Behind the GOP opposition to Graham-Cassidy
Photo: Alex Brandon/AP
Although the opposition from Sen. John McCain likely killed Republicans' latest health-overhaul plan, President Trump tweeted this morning that there's still hope: "I know Rand Paul and I think he may find a way to get there for the good of the Party!"
Paul is counted as a solid "no," so flipping him could bring Graham-Cassidy back to life. That's unlikely, though, so Republicans expect the bill to be defeated Wednesday, if Senate Majority Leader Mitch McConnell goes ahead with the vote.
Trump also tweeted this morning: "John McCain never had any intention of voting for this Bill, which his Governor loves. He campaigned on Repeal & Replace. Let Arizona down!"The most important sentence in McCain's statement is: "I believe we could do better working together, Republicans and Democrats, and have not yet really tried."
- A close McConnell ally told me the process was "ridiculously slapdash," with little input or transparency.
- Axios Caitlin Owens tweeted: "If the past month taught us anything, it's that not many Republicans took McCain's message to heart last time around."
Why did Senate Republicans decide to die on this hill again? The best explanation may come from the N.Y. Times' Carl Hulse:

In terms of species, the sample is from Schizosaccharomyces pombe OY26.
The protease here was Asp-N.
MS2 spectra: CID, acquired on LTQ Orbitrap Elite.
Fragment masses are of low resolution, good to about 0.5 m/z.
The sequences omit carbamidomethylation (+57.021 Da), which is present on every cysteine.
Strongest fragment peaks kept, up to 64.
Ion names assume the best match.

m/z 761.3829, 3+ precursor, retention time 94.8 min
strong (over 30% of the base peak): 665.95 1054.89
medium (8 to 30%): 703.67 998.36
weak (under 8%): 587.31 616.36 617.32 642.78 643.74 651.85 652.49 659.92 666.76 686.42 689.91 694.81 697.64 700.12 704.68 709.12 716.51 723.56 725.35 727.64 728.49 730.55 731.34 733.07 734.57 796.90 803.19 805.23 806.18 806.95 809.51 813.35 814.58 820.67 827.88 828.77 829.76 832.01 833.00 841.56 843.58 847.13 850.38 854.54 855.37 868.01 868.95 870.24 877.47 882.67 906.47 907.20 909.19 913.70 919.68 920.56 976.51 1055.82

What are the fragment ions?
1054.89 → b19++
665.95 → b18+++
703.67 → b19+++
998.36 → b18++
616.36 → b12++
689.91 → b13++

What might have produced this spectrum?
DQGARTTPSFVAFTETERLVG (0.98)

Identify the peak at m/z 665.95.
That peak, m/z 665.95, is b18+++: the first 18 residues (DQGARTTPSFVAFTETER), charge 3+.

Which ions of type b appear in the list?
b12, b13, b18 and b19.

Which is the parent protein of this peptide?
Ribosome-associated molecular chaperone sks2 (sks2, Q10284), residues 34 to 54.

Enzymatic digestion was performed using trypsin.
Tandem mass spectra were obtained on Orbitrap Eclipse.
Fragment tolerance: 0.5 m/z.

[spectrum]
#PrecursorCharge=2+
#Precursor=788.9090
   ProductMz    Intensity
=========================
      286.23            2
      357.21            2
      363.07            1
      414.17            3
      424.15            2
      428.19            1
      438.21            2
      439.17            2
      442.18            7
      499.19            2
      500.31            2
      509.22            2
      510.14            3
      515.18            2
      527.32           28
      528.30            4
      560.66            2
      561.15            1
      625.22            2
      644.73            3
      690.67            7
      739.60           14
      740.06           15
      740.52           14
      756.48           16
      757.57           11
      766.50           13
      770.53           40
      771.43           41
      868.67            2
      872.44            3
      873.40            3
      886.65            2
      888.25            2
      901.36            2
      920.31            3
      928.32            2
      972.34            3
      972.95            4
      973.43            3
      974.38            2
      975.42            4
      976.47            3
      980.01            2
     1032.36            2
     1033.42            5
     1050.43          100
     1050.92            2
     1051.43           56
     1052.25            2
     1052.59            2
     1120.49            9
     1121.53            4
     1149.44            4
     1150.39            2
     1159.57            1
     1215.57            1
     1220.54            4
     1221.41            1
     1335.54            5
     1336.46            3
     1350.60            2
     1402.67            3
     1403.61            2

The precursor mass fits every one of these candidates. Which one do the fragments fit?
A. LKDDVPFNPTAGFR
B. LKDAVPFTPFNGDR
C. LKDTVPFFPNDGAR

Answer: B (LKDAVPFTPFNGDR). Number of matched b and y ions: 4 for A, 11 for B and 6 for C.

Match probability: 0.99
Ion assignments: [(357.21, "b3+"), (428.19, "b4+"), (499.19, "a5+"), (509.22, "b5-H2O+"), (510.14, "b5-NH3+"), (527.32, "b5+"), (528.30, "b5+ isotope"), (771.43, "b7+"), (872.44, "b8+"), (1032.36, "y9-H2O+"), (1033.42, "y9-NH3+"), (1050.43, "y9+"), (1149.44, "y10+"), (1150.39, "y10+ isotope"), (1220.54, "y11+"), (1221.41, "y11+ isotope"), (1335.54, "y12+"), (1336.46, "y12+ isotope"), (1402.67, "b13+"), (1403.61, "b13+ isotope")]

- "As more than 40 subdued Republican senators lunched on Chick-fil-A at a closed-door session last week, Senator Cory Gardner of Colorado painted a dire picture for his colleagues. Campaign fund-raising was drying up, he said, because of widespread disappointment among donors over the inability of the Republican Senate to repeal the Affordable Care Act or do much of anything else."
- "Republicans say the fund-raising drop-off has been steep and across the board, from big donations to the small ones the party solicits online from the grass roots. They say the hostile views of both large and small donors are in unusual alignment."
Be smart: The vote that counted most may have been Jimmy Kimmel's. The ABC late-night host's passionate, detailed opposition — with fact checkers calling him correct about potentially unaffordable premiums for people in poor health — put Republicans in a hole they were ill-equipped to dig out of.